First developed in Japan more than a century ago, reiki is a healing session performed by a reiki practitioner. The practitioner uses certain hand positions to help direct life force energy within your personal energy field.

During a session, you remain fully clothed and the practitioner will either touch you lightly or hold his or her hands just above your body. Some will also lay crystals on your body to facilitate the movement of energy. It’s intended to be a relaxing service that’s performed in a dimly lit room with aromatherapy.

Interestingly, research has shown that reiki can help to calm your nervous system and even help lower blood pressure. [8] Additional studies have shown that it can also help those struggling from pain and/or anxiety. [9]

3. Turn to movement.

I know that when you’re feeling overwhelmed or stressed, the last thing you probably want to do is exercise. But the truth is that moving causes your body release endorphins that will help you overcome your less desirable feelings.

The good news is that you don’t have to get in a hardcore workout to reap these benefits. You can simply walk around your neighborhood, go for a bicycle ride or even just turn on some music and dance around your living room. Pick a form of movement that you find to be fun and incorporate some movement whenever you feel the urge to use eating as a coping mechanism. You’ll not only feel better physically after moving your body, but you’ll also get an esteem boost by knowing you used a healthy coping mechanism to deal with your situation.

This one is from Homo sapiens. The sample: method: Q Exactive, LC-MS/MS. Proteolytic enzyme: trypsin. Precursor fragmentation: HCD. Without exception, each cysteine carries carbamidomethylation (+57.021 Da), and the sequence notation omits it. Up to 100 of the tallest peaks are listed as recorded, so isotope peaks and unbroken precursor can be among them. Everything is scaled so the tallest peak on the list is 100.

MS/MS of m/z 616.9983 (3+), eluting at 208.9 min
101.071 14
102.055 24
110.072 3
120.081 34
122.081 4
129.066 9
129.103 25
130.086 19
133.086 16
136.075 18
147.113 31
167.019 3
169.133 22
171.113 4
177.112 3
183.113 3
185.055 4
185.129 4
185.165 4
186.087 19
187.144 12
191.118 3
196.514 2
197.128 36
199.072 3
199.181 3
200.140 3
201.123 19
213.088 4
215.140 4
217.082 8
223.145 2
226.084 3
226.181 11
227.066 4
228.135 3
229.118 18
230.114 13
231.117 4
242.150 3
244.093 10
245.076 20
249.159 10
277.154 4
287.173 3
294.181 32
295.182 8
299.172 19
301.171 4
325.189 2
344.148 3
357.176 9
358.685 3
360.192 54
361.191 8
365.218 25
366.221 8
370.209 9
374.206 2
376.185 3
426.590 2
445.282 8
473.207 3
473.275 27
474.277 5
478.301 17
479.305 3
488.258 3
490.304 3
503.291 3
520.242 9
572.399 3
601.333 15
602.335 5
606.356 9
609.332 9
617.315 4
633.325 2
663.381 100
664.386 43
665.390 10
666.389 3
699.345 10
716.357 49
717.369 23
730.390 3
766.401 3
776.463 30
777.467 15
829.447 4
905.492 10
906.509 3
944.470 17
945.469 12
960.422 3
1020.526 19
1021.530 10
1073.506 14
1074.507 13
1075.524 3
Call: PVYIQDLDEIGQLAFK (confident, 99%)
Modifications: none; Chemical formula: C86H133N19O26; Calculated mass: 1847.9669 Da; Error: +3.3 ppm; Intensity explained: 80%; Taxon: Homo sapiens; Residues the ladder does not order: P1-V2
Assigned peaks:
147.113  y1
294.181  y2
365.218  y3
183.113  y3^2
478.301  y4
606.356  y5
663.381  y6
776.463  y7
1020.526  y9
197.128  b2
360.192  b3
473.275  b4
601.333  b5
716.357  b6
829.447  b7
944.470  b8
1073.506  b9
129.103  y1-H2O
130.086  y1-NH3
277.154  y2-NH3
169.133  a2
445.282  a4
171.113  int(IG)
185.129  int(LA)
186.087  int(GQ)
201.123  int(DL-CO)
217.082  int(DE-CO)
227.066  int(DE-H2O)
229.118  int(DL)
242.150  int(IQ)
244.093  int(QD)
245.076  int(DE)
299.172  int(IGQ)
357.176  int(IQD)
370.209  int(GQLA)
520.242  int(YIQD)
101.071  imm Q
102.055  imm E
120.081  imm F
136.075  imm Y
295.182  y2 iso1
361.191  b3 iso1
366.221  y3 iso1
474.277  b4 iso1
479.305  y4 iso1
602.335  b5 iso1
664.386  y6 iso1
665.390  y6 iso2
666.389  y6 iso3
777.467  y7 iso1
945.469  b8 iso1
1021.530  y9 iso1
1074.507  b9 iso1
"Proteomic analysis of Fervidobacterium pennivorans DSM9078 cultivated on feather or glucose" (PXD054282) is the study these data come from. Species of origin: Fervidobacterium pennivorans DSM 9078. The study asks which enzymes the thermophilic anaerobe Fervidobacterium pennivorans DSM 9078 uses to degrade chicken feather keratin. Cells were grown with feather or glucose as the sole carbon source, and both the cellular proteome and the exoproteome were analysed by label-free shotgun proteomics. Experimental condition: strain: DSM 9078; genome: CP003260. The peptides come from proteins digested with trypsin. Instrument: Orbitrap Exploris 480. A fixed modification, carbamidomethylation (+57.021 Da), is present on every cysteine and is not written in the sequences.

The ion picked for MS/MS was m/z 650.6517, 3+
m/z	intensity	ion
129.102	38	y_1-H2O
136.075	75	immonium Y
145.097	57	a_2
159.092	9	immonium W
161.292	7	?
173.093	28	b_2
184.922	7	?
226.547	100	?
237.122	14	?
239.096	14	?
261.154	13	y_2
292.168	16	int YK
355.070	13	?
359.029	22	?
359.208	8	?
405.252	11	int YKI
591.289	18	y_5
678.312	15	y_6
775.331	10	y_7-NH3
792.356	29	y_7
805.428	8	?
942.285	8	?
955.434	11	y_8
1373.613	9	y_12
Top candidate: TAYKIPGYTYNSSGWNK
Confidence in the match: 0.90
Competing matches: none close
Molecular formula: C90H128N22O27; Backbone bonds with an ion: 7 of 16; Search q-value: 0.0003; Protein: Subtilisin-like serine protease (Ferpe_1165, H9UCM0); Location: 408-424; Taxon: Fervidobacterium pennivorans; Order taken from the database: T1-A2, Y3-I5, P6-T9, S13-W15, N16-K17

4. Learn to cook healthy foods.

Learning to cook healthy foods that taste great can help you incorporate healthier choices in times of stress. Look, it’s inevitable that you’ll crave a sweet or decadent treat. The key is to choose a healthier option so you’re not sabotaging your health if you continue to struggle with emotional eating.

Some ideas? Try my delicious chocolate chip cookie recipe, which features healthy, whole-food ingredients, or this homemade peach ice cream, which includes calming lavender. Just keep in mind that you need to be mindful of any foods you’re eating and concentrate on the nutritional content you’re consuming, which will help support both your stress management and your overall health.

 

Key Takeaways

  • Using eating as a coping mechanism is a common practice during times of stress or overwhelm.
  • As many as one-third of Americans report regularly using eating as a coping mechanism. Perhaps not surprisingly, our rates of overweight and obesity, as well as obesity-related diseases, are on the rise.
  • The top three causes of emotional eating are: trying to manage stress, dealing with unpleasant emotions, and treating food as a reward.
  • Alternative, healthier ways to cope with stress and unpleasant emotions include: choosing experiences over food, trying reiki, becoming more active, and learning how to cook healthier foods.